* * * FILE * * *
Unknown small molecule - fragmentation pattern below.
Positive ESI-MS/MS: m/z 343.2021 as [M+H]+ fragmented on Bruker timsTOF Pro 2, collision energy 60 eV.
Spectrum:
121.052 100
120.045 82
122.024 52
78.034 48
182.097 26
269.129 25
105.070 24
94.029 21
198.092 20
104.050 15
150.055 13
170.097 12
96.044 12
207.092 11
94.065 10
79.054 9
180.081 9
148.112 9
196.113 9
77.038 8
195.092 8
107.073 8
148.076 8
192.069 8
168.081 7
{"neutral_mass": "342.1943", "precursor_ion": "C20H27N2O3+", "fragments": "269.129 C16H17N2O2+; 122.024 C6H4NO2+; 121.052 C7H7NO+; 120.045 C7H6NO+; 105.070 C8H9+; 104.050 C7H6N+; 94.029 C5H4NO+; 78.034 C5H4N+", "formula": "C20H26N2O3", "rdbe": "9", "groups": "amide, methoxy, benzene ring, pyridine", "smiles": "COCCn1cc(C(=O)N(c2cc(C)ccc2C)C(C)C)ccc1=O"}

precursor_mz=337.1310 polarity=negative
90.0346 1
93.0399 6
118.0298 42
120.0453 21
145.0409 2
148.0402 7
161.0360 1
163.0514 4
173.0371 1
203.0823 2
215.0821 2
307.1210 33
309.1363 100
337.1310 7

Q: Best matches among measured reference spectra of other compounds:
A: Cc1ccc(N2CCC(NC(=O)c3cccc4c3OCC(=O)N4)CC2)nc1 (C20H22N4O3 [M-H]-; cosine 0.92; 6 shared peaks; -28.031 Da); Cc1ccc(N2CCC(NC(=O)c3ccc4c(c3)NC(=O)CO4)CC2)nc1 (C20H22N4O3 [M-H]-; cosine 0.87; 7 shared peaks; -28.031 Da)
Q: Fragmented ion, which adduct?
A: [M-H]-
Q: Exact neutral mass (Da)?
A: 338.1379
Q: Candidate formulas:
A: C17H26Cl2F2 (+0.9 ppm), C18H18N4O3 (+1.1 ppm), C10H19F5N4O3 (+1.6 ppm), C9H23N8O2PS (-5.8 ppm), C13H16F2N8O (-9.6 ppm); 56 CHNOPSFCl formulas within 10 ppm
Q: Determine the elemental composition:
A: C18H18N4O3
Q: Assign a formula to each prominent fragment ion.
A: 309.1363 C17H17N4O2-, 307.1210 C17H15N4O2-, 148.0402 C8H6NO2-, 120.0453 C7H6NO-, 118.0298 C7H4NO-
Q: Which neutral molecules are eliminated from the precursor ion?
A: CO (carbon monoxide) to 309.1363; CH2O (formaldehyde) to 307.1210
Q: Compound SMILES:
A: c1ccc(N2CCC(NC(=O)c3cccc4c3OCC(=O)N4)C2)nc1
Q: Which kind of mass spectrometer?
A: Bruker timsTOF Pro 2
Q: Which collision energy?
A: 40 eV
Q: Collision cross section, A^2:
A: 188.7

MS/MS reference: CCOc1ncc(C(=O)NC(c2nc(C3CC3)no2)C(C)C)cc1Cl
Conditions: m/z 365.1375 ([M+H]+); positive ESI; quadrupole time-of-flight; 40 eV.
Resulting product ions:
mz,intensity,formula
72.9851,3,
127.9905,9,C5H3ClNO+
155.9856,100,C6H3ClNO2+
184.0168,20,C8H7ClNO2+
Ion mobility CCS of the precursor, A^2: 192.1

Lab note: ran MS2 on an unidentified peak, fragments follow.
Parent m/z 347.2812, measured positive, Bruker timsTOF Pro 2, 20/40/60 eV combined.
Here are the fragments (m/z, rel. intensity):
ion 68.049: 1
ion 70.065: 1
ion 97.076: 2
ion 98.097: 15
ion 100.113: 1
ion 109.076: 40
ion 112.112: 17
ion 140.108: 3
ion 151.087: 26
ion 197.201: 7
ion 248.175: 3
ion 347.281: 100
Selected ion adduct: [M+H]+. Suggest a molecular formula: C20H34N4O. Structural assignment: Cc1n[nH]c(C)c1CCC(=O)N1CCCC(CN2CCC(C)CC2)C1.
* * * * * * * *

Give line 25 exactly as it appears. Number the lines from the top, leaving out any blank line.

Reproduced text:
107.073 8